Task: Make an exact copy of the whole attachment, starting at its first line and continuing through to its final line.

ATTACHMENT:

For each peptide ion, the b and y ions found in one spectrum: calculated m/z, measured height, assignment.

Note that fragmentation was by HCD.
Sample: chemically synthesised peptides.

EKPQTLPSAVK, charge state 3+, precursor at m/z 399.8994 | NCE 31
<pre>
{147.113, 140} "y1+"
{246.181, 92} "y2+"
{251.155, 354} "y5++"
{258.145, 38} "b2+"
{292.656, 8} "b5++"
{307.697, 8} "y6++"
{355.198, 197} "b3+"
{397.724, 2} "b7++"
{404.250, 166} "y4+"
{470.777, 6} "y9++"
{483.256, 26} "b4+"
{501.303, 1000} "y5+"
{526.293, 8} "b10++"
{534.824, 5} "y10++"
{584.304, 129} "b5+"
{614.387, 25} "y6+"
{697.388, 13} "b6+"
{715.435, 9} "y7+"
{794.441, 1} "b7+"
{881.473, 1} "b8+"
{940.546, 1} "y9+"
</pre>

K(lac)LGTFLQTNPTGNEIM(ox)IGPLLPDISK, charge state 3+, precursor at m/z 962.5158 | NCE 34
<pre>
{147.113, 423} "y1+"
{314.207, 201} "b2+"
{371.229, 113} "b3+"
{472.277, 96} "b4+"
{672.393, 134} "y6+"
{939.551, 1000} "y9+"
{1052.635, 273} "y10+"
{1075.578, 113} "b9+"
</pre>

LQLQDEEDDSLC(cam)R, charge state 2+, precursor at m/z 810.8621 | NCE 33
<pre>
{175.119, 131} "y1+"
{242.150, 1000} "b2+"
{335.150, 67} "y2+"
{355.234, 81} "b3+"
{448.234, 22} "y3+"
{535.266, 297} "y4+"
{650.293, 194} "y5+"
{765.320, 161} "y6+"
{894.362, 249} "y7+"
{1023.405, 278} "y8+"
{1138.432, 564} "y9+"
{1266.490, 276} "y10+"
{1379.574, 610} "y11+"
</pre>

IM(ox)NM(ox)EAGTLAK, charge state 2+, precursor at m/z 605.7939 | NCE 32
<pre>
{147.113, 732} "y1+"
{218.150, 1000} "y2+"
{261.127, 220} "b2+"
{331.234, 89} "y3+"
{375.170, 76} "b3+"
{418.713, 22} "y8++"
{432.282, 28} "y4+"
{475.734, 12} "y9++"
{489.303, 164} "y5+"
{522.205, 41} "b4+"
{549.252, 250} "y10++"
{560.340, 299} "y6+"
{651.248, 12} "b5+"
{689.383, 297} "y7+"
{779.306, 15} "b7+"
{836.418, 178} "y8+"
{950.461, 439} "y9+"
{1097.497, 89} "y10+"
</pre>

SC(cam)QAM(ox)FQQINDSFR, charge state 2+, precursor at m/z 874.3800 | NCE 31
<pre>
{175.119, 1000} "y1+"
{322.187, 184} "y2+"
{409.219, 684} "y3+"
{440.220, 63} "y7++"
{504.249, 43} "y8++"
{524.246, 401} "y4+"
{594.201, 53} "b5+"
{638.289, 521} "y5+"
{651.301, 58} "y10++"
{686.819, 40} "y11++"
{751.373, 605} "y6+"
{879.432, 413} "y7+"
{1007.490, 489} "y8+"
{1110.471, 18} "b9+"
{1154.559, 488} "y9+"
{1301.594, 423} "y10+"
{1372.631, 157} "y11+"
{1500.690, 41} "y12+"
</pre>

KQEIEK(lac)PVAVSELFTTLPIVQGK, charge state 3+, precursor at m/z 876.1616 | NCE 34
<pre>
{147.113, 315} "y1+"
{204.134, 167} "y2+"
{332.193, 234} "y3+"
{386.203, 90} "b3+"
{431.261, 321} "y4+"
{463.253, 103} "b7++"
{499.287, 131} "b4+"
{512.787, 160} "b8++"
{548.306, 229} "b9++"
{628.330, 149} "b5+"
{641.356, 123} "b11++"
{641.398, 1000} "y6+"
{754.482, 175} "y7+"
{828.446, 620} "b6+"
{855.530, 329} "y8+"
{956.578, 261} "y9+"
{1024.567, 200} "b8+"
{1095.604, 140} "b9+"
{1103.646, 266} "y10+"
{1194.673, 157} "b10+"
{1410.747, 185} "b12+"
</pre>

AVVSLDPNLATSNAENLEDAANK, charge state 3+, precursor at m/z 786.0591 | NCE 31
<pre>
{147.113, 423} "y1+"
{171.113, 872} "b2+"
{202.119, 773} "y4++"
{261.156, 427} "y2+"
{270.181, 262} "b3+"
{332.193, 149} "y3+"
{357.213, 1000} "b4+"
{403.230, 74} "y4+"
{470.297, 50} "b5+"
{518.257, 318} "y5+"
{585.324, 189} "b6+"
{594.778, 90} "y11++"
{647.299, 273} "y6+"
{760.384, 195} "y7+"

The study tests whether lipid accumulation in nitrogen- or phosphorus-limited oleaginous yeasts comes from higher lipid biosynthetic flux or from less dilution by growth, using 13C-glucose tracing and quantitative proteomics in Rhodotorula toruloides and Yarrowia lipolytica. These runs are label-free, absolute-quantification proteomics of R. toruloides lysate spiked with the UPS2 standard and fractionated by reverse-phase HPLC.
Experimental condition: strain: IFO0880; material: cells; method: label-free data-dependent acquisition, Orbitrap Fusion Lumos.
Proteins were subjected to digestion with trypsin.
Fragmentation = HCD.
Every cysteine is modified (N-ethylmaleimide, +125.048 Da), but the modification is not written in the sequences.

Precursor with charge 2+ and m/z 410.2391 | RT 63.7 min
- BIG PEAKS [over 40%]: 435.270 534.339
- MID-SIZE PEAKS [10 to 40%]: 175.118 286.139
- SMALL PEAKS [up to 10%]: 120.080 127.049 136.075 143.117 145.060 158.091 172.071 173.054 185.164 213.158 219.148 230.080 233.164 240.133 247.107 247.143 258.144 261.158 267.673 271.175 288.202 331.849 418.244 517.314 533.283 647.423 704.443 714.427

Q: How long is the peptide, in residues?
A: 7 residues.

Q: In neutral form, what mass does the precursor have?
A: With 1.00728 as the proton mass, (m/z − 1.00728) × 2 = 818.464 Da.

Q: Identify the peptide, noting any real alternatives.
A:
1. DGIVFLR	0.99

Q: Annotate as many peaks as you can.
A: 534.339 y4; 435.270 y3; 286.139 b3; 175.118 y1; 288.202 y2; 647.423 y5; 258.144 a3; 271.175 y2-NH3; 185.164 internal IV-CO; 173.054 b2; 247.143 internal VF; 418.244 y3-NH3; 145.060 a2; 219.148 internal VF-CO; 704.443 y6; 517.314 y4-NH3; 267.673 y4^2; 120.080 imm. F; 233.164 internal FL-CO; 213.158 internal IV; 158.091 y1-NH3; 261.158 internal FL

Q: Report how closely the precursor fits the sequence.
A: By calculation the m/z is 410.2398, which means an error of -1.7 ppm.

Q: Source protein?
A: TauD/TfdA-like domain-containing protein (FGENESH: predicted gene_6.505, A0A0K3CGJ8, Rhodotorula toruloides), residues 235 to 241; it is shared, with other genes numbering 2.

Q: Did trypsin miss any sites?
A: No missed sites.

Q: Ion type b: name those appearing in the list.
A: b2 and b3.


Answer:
For each peptide ion, the b and y ions found in one spectrum: calculated m/z, measured height, assignment.

Note that fragmentation was by HCD.
Sample: chemically synthesised peptides.

EKPQTLPSAVK, charge state 3+, precursor at m/z 399.8994 | NCE 31
<pre>
{147.113, 140} "y1+"
{246.181, 92} "y2+"
{251.155, 354} "y5++"
{258.145, 38} "b2+"
{292.656, 8} "b5++"
{307.697, 8} "y6++"
{355.198, 197} "b3+"
{397.724, 2} "b7++"
{404.250, 166} "y4+"
{470.777, 6} "y9++"
{483.256, 26} "b4+"
{501.303, 1000} "y5+"
{526.293, 8} "b10++"
{534.824, 5} "y10++"
{584.304, 129} "b5+"
{614.387, 25} "y6+"
{697.388, 13} "b6+"
{715.435, 9} "y7+"
{794.441, 1} "b7+"
{881.473, 1} "b8+"
{940.546, 1} "y9+"
</pre>

K(lac)LGTFLQTNPTGNEIM(ox)IGPLLPDISK, charge state 3+, precursor at m/z 962.5158 | NCE 34
<pre>
{147.113, 423} "y1+"
{314.207, 201} "b2+"
{371.229, 113} "b3+"
{472.277, 96} "b4+"
{672.393, 134} "y6+"
{939.551, 1000} "y9+"
{1052.635, 273} "y10+"
{1075.578, 113} "b9+"
</pre>

LQLQDEEDDSLC(cam)R, charge state 2+, precursor at m/z 810.8621 | NCE 33
<pre>
{175.119, 131} "y1+"
{242.150, 1000} "b2+"
{335.150, 67} "y2+"
{355.234, 81} "b3+"
{448.234, 22} "y3+"
{535.266, 297} "y4+"
{650.293, 194} "y5+"
{765.320, 161} "y6+"
{894.362, 249} "y7+"
{1023.405, 278} "y8+"
{1138.432, 564} "y9+"
{1266.490, 276} "y10+"
{1379.574, 610} "y11+"
</pre>

IM(ox)NM(ox)EAGTLAK, charge state 2+, precursor at m/z 605.7939 | NCE 32
<pre>
{147.113, 732} "y1+"
{218.150, 1000} "y2+"
{261.127, 220} "b2+"
{331.234, 89} "y3+"
{375.170, 76} "b3+"
{418.713, 22} "y8++"
{432.282, 28} "y4+"
{475.734, 12} "y9++"
{489.303, 164} "y5+"
{522.205, 41} "b4+"
{549.252, 250} "y10++"
{560.340, 299} "y6+"
{651.248, 12} "b5+"
{689.383, 297} "y7+"
{779.306, 15} "b7+"
{836.418, 178} "y8+"
{950.461, 439} "y9+"
{1097.497, 89} "y10+"
</pre>

SC(cam)QAM(ox)FQQINDSFR, charge state 2+, precursor at m/z 874.3800 | NCE 31
<pre>
{175.119, 1000} "y1+"
{322.187, 184} "y2+"
{409.219, 684} "y3+"
{440.220, 63} "y7++"
{504.249, 43} "y8++"
{524.246, 401} "y4+"
{594.201, 53} "b5+"
{638.289, 521} "y5+"
{651.301, 58} "y10++"
{686.819, 40} "y11++"
{751.373, 605} "y6+"
{879.432, 413} "y7+"
{1007.490, 489} "y8+"
{1110.471, 18} "b9+"
{1154.559, 488} "y9+"
{1301.594, 423} "y10+"
{1372.631, 157} "y11+"
{1500.690, 41} "y12+"
</pre>

KQEIEK(lac)PVAVSELFTTLPIVQGK, charge state 3+, precursor at m/z 876.1616 | NCE 34
<pre>
{147.113, 315} "y1+"
{204.134, 167} "y2+"
{332.193, 234} "y3+"
{386.203, 90} "b3+"
{431.261, 321} "y4+"
{463.253, 103} "b7++"
{499.287, 131} "b4+"
{512.787, 160} "b8++"
{548.306, 229} "b9++"
{628.330, 149} "b5+"
{641.356, 123} "b11++"
{641.398, 1000} "y6+"
{754.482, 175} "y7+"
{828.446, 620} "b6+"
{855.530, 329} "y8+"
{956.578, 261} "y9+"
{1024.567, 200} "b8+"
{1095.604, 140} "b9+"
{1103.646, 266} "y10+"
{1194.673, 157} "b10+"
{1410.747, 185} "b12+"
</pre>

AVVSLDPNLATSNAENLEDAANK, charge state 3+, precursor at m/z 786.0591 | NCE 31
<pre>
{147.113, 423} "y1+"
{171.113, 872} "b2+"
{202.119, 773} "y4++"
{261.156, 427} "y2+"
{270.181, 262} "b3+"
{332.193, 149} "y3+"
{357.213, 1000} "b4+"
{403.230, 74} "y4+"
{470.297, 50} "b5+"
{518.257, 318} "y5+"
{585.324, 189} "b6+"
{594.778, 90} "y11++"
{647.299, 273} "y6+"
{760.384, 195} "y7+"

The study tests whether lipid accumulation in nitrogen- or phosphorus-limited oleaginous yeasts comes from higher lipid biosynthetic flux or from less dilution by growth, using 13C-glucose tracing and quantitative proteomics in Rhodotorula toruloides and Yarrowia lipolytica. These runs are label-free, absolute-quantification proteomics of R. toruloides lysate spiked with the UPS2 standard and fractionated by reverse-phase HPLC.
Experimental condition: strain: IFO0880; material: cells; method: label-free data-dependent acquisition, Orbitrap Fusion Lumos.
Proteins were subjected to digestion with trypsin.
Fragmentation = HCD.
Every cysteine is modified (N-ethylmaleimide, +125.048 Da), but the modification is not written in the sequences.

Precursor with charge 2+ and m/z 410.2391 | RT 63.7 min
- BIG PEAKS [over 40%]: 435.270 534.339
- MID-SIZE PEAKS [10 to 40%]: 175.118 286.139
- SMALL PEAKS [up to 10%]: 120.080 127.049 136.075 143.117 145.060 158.091 172.071 173.054 185.164 213.158 219.148 230.080 233.164 240.133 247.107 247.143 258.144 261.158 267.673 271.175 288.202 331.849 418.244 517.314 533.283 647.423 704.443 714.427

Q: How long is the peptide, in residues?
A: 7 residues.

Q: In neutral form, what mass does the precursor have?
A: With 1.00728 as the proton mass, (m/z − 1.00728) × 2 = 818.464 Da.

Q: Identify the peptide, noting any real alternatives.
A:
1. DGIVFLR	0.99

Q: Annotate as many peaks as you can.
A: 534.339 y4; 435.270 y3; 286.139 b3; 175.118 y1; 288.202 y2; 647.423 y5; 258.144 a3; 271.175 y2-NH3; 185.164 internal IV-CO; 173.054 b2; 247.143 internal VF; 418.244 y3-NH3; 145.060 a2; 219.148 internal VF-CO; 704.443 y6; 517.314 y4-NH3; 267.673 y4^2; 120.080 imm. F; 233.164 internal FL-CO; 213.158 internal IV; 158.091 y1-NH3; 261.158 internal FL

Q: Report how closely the precursor fits the sequence.
A: By calculation the m/z is 410.2398, which means an error of -1.7 ppm.

Q: Source protein?
A: TauD/TfdA-like domain-containing protein (FGENESH: predicted gene_6.505, A0A0K3CGJ8, Rhodotorula toruloides), residues 235 to 241; it is shared, with other genes numbering 2.

Q: Did trypsin miss any sites?
A: No missed sites.

Q: Ion type b: name those appearing in the list.
A: b2 and b3.